Who's minister of propaganda this week?
paulp at ActiveState.com
Sun Mar 18 03:05:49 CET 2001
Michael Chermside wrote:
> Yes, I can see that. But sometimes it's awefully nice to have the
> compiler do it for you automatically.
I absolutely agree that compiler checks of code can catch thing in
statically typed languages earlier and this is a good thing.
> It certainly doesn't hurt.
I think it does hurt because you end up writing more code and that code
is prone (like any code!) to the subtle semantic errors that are really
tough to find. So you are trading trivial, relatively easy-to-find
errors for subtle, buried in the code errors. It's like driving twice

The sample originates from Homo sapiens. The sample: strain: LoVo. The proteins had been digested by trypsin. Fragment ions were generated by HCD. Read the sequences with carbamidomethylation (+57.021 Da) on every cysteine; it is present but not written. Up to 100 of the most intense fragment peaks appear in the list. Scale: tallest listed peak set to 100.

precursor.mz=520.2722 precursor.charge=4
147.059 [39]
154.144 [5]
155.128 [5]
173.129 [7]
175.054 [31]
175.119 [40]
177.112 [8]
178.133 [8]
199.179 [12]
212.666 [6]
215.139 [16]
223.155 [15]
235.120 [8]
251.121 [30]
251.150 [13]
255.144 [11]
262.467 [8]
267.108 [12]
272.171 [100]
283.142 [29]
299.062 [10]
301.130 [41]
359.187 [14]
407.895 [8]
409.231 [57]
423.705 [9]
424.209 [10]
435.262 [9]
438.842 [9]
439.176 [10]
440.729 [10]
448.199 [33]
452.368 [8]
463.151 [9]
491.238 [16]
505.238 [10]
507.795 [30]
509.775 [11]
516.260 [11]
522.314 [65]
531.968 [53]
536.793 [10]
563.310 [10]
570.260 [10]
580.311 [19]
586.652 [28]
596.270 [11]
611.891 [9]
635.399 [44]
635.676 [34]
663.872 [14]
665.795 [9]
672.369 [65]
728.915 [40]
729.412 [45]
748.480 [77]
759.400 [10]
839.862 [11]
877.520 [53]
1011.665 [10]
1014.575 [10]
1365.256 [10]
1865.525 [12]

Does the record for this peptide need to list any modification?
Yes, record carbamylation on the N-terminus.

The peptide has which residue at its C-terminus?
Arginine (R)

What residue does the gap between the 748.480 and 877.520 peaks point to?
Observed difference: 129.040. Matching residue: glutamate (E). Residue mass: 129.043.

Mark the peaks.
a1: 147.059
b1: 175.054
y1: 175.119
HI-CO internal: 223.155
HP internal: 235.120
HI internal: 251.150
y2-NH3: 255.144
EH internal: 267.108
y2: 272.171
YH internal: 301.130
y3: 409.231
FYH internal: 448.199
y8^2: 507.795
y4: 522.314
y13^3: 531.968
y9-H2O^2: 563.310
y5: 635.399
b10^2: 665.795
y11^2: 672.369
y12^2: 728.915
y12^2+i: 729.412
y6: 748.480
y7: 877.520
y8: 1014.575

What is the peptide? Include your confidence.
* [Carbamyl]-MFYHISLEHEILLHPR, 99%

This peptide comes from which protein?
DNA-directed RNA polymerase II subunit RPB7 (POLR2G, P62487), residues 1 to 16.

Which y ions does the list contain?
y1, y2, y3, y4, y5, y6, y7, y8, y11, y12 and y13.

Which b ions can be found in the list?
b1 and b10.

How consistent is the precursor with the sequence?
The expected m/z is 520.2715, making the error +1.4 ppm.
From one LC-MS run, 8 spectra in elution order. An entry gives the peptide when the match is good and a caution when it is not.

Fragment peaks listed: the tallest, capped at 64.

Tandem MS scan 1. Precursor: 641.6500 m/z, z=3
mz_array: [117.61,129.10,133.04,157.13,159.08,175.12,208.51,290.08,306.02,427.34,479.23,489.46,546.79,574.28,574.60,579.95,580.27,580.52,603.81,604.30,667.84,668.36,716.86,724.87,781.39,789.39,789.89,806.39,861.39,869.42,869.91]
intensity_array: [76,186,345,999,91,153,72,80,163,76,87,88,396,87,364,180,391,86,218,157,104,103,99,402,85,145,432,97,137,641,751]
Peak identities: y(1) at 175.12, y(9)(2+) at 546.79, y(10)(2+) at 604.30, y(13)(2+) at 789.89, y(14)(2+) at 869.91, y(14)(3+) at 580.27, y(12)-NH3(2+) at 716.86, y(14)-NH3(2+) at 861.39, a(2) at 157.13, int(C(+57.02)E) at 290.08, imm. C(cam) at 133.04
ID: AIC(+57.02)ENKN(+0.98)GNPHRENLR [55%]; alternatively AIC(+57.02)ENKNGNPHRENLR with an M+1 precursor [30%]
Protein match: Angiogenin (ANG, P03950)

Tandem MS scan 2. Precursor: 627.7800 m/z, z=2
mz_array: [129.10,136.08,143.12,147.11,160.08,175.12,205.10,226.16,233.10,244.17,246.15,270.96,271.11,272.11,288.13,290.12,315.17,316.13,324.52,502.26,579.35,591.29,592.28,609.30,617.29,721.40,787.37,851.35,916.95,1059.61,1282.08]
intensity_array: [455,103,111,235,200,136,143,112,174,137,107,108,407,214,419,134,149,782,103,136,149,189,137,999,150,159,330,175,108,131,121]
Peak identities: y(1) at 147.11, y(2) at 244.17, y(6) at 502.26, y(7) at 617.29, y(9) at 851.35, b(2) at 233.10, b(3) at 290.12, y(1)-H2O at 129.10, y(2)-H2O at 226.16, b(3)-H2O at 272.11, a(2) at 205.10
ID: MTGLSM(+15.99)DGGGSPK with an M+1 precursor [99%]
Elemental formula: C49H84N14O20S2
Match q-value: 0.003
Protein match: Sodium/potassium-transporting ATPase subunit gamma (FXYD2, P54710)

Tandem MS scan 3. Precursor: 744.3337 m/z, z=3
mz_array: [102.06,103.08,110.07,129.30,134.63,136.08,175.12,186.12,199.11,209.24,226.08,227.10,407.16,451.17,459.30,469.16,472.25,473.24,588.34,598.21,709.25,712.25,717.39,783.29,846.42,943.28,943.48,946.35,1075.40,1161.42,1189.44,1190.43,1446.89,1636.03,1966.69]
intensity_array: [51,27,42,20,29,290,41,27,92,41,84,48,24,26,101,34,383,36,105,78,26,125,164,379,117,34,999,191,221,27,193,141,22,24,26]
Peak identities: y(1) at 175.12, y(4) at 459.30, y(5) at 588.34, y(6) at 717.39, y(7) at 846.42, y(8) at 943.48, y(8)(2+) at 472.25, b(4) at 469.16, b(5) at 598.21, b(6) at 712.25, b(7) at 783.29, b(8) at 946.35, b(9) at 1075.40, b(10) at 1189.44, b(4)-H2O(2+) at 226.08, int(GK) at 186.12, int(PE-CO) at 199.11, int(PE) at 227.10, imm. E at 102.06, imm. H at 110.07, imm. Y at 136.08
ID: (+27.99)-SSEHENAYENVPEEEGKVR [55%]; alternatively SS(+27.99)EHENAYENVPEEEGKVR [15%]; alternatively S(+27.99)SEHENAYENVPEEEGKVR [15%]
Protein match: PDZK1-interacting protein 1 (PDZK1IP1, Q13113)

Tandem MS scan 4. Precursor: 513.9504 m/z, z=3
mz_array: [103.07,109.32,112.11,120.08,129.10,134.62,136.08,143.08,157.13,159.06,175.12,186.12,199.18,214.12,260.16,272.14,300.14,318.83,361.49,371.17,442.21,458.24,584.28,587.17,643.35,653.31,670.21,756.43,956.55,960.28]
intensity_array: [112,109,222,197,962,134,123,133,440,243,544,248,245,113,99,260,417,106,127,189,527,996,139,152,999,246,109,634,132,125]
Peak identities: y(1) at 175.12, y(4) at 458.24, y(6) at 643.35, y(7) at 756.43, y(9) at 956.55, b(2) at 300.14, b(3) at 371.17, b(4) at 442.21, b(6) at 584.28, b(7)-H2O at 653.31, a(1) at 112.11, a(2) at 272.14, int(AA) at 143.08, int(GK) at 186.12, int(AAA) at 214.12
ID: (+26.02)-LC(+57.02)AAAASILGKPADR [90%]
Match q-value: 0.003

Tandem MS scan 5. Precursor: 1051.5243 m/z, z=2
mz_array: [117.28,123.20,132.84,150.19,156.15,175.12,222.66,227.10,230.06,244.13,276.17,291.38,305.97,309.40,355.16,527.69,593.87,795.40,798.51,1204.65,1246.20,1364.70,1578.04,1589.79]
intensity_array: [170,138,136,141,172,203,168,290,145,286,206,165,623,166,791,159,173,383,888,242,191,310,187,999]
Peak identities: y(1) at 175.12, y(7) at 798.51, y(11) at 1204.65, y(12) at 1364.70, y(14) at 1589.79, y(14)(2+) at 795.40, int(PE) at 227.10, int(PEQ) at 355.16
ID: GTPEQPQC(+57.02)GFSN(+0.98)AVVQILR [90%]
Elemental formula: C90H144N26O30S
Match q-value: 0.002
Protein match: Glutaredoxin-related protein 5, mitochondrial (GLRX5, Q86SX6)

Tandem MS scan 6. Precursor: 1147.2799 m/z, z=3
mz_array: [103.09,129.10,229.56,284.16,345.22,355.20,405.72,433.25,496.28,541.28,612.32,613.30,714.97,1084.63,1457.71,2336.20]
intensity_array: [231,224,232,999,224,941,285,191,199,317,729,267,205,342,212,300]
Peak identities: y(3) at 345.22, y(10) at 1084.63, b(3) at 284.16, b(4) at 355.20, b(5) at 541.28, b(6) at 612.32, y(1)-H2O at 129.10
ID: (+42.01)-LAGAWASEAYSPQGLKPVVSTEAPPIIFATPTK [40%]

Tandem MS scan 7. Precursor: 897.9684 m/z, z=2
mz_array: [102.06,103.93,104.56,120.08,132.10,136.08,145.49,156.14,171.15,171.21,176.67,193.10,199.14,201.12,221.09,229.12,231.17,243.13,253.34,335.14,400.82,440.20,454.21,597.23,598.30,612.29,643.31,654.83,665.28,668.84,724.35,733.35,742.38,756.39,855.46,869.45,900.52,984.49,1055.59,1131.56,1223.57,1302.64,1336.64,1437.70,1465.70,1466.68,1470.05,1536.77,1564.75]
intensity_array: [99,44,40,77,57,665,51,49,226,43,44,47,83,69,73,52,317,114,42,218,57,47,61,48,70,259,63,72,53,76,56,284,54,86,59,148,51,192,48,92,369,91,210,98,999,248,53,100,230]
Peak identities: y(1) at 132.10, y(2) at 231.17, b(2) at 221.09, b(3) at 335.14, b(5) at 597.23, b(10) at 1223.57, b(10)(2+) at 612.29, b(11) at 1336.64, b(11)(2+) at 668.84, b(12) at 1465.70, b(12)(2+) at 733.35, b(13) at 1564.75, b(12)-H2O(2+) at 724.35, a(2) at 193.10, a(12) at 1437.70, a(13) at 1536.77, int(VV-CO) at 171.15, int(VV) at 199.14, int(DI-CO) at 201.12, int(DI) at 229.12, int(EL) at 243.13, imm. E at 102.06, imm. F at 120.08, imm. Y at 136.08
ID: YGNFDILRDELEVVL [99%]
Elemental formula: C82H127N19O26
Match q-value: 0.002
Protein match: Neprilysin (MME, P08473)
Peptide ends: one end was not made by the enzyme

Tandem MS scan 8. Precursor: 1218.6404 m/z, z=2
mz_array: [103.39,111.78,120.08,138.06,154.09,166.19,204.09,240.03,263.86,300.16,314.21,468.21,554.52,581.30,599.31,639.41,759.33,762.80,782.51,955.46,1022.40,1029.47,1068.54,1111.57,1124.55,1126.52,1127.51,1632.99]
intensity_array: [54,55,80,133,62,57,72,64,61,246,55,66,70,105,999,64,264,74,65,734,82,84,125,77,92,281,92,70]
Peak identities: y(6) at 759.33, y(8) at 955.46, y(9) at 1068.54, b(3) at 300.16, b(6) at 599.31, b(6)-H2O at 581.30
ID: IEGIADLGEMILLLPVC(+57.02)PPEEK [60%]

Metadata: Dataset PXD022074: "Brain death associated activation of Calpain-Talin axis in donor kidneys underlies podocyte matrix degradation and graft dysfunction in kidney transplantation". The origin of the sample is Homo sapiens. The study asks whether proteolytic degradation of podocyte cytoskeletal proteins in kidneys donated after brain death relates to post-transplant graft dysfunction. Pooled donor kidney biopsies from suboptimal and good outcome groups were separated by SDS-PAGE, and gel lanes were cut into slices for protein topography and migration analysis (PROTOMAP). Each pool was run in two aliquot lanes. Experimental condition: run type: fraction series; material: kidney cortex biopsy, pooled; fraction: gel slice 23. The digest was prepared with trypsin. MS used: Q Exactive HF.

the distance to avoid a particularly busy intersection. You feel safer
because you can look at the news and say: "Whew, I missed a car crash at
that intersection today" but you have no idea how much you increased
your risk of an accident just by driving farther.
> (But see Alex's response, where he argues that perhaps it DOES hurt,
> for other reasons.)
I think it takes a lot of work with both kinds of languages to recognize
that you lose something significant in exchange for the earlier error
messages. And I think that slowly over the next few years, programmers
are going to to come to that realization.
It is highly akin to the GC situation. A few years back, garbage
collection of any sort was considered unaffordable for real apps (even
in the face of evidence to the contrary) merely because most programmers
did not have real-world experience with it. Now, nobody designs a new
language without GC. Of course it wasn't all just education. Moore's law
helped too. The situation is the same with dynamic typing. Moore's law
and education will bring programmers over.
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